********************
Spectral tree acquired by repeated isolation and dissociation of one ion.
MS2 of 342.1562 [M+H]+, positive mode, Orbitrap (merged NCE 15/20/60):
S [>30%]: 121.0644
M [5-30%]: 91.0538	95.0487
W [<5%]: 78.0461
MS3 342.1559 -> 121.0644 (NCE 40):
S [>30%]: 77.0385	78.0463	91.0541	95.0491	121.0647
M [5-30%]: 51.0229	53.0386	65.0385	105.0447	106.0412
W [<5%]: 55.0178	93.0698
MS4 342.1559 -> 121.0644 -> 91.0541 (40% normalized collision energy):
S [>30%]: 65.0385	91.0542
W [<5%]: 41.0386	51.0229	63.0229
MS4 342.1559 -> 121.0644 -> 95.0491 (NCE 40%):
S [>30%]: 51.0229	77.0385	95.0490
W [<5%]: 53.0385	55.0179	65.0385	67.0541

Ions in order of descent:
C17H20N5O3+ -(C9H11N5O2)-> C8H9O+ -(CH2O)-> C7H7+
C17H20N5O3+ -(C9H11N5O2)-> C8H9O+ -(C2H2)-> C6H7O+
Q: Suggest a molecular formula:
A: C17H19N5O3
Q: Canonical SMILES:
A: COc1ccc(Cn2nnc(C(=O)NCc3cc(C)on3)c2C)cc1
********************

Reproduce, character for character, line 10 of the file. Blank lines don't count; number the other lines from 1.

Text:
MS4 342.1559 -> 121.0644 -> 91.0541 (40% normalized collision energy):